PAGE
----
[Equest-users] [EXTERNAL] Re: Open Letter to LEED Energy Model Reviewers (UNCLASSIFIED)
Eurek, John S NWO
John.S.Eurek at usace.army.mil
Tue Aug 20 09:20:22 PDT 2013
I also agree with the previous comments;
Just as an exercise to learn, I re-ran the model each time I incorporated one of the LEED review's comments to see the effect. A majority of the comments resulted in a change of less than 0.1% in energy usage.
These comments obviously do not significantly affect the end result and only leed to delegitimizes the assumed competence of the reviewers.
This is a part of a construction project. In the construction field nothing is ever 'perfect', there are always small flaws which are passable that are not worth bringing up. Often the person who nit-picks the tinniest of details burns bridges in a field which is built on reputation and relationships.
From: equest-users-bounces at lists.onebuilding.org [mailto:equest-users-bounces at lists.onebuilding.org] On Behalf Of Neeraj Arora
Sent: Tuesday, August 20, 2013 8:21 AM
To: Wesley S. Care; equest-users at lists.onebuilding.org
Subject: [EXTERNAL] Re: [Equest-users] Open Letter to LEED Energy Model Reviewers
I do agree with you. Many times we get such comments which are just the stock text and are asked because they are supposed to ask for the clarifications.
Mostly, the reviewers say, "it seems" or "it appears", but they never mention why it so appears? They must mention the reason of doubt and most of all the solution of the problem.
Sent from my Windows Phone
From: Wesley S. Care <mailto:wesley.care at esdaz.com>
Sent: 20-08-2013 04:24 AM
To: equest-users at lists.onebuilding.org
Subject: [Equest-users] Open Letter to LEED Energy Model Reviewers
Dear LEED Energy Model Reviewers:
Let me first say that I believe most of you are doing your best and take your positions seriously. Also, that I understand your jobs must be difficult, to decipher modeling results from a variety of users and software, all of us with our own modeling styles. In my commentary below, know that I am trying to come from the position of a constructive critic, and would like the LEED process to be better for everyone involved. Unfortunately, the opaque, anonymous review process does not allow me any forum whatsoever to provide feedback which would not threaten the review status of my clients.
I received several (less than 10) comments on a model today. I expected some, especially with a fairly unusual method of water heating in my proposed model which is difficult to explain well with the template process. However, two are completely unacceptable:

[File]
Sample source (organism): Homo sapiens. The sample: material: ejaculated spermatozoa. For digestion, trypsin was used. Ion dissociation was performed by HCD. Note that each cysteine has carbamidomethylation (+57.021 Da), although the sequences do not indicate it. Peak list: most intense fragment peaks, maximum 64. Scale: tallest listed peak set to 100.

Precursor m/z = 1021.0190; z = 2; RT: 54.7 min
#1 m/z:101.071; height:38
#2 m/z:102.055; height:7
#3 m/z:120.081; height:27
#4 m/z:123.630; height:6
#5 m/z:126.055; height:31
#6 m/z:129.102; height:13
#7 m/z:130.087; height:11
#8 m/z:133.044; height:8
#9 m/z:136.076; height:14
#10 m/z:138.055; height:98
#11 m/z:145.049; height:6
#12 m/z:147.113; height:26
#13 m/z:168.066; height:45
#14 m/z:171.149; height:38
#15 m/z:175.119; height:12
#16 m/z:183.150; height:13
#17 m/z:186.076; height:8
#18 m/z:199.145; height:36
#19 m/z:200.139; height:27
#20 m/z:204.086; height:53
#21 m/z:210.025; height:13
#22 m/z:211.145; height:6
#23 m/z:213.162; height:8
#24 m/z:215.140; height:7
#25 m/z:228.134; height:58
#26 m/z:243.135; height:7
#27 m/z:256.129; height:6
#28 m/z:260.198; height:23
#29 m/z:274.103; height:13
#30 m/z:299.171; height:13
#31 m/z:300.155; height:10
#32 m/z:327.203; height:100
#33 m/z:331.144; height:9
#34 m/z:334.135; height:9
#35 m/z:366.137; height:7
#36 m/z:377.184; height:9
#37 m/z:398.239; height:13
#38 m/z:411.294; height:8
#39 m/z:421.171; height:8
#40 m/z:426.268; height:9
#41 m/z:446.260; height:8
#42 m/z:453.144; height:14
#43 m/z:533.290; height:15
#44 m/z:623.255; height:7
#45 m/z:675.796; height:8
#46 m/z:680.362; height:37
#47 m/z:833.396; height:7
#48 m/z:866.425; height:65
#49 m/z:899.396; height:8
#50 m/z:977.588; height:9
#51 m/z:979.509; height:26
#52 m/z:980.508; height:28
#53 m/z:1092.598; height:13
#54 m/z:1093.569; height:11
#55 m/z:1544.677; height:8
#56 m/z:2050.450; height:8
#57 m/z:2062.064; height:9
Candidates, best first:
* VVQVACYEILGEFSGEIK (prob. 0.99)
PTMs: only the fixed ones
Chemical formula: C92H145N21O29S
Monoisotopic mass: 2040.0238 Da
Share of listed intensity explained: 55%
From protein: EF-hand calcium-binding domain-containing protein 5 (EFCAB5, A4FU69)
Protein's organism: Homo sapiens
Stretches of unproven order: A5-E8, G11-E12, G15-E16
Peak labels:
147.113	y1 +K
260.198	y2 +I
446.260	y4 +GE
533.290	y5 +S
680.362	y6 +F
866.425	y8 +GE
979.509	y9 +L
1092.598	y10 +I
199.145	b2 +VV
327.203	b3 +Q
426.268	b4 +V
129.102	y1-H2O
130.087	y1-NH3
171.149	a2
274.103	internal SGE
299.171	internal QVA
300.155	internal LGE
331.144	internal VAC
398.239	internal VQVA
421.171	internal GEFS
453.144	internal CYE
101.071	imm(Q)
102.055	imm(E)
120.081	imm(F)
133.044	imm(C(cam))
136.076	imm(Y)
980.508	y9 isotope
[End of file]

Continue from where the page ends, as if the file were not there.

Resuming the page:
The first comment requests that I make modifications necessary to "reflect Title-24 modeling protocol." Ok, that would be fine, except my building is NOT IN CALIFORNIA.
The other comment includes bracketed notes to the reviewer him/herself, resulting in a totally incomplete comment: "It is unclear whether the Baseline case fan air flow rates were sized based on a 20 deg. F supply-air-to-room-air temperature difference for each Baseline system because [indicate why you think this has been done incorrectly and what you are looking at to indicate this issue]." What am I supposed to do with this? Choose my own adventure?
You may not have perspective on what it is like to be on the LEED submittal side of this process, or why this might be a big deal. People do these models as a JOB. A career. Some of us work for a company, others as independent consultants. All of us do it for money, usually a pretty substantial amount, and to get the work, we have to present ourselves as qualified, professional energy modelers. When our clients, who paid a lot for our professional services, see a "text wall" of comments, what do they think? It's one thing when the comments are reasonable, but totally inappropriate when they are not.
Adding rubber-stamp comments does not make you look better as a reviewer. It does not make our clients say, "Wow, all that money I paid to USGBC sure is justified!" It makes us both look foolish, and it does two bad things (over and above wasting my/my client's/my company's time). It delegitimizes my standing as a modeler, because my client thinks I may not be as good as I say I am (which impacts my or my company's ability to negotiate decent contracts going forward). And it delegitimizes the USGBC as a whole, because now I know, as many others have attested on this forum as well, that some of the model reviewing going on is some combination of incompetent and lazy.
For all the work required to successfully complete a LEED model submission, and all of the cost, surely we can at least expect you to double check your own comments, and make sure that they are even relevant. You are not graduate TAs grading freshman engineering papers. You are professionals, guiding other professionals in the energy modeling process for tomorrow's efficient buildings. We've all made mistakes, but please, please take this seriously.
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